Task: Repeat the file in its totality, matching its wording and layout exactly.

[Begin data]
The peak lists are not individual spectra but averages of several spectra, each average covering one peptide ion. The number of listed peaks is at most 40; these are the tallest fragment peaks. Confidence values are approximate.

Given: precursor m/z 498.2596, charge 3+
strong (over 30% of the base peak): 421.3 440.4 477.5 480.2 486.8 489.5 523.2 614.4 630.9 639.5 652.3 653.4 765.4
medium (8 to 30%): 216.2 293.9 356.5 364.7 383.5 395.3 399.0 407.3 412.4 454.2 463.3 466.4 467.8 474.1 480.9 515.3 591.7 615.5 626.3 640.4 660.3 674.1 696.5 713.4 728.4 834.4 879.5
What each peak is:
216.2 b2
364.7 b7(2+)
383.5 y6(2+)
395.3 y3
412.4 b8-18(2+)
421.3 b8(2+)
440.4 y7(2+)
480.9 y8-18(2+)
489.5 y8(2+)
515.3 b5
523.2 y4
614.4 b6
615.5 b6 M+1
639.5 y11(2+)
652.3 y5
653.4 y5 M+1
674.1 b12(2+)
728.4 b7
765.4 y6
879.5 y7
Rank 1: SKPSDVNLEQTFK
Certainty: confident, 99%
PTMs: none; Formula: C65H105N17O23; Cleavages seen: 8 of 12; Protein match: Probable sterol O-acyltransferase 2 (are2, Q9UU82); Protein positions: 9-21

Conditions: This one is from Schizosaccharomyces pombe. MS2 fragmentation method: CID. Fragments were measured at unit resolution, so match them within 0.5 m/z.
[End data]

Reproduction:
The peak lists are not individual spectra but averages of several spectra, each average covering one peptide ion. The number of listed peaks is at most 40; these are the tallest fragment peaks. Confidence values are approximate.

Given: precursor m/z 498.2596, charge 3+
strong (over 30% of the base peak): 421.3 440.4 477.5 480.2 486.8 489.5 523.2 614.4 630.9 639.5 652.3 653.4 765.4
medium (8 to 30%): 216.2 293.9 356.5 364.7 383.5 395.3 399.0 407.3 412.4 454.2 463.3 466.4 467.8 474.1 480.9 515.3 591.7 615.5 626.3 640.4 660.3 674.1 696.5 713.4 728.4 834.4 879.5
What each peak is:
216.2 b2
364.7 b7(2+)
383.5 y6(2+)
395.3 y3
412.4 b8-18(2+)
421.3 b8(2+)
440.4 y7(2+)
480.9 y8-18(2+)
489.5 y8(2+)
515.3 b5
523.2 y4
614.4 b6
615.5 b6 M+1
639.5 y11(2+)
652.3 y5
653.4 y5 M+1
674.1 b12(2+)
728.4 b7
765.4 y6
879.5 y7
Rank 1: SKPSDVNLEQTFK
Certainty: confident, 99%
PTMs: none; Formula: C65H105N17O23; Cleavages seen: 8 of 12; Protein match: Probable sterol O-acyltransferase 2 (are2, Q9UU82); Protein positions: 9-21

Conditions: This one is from Schizosaccharomyces pombe. MS2 fragmentation method: CID. Fragments were measured at unit resolution, so match them within 0.5 m/z.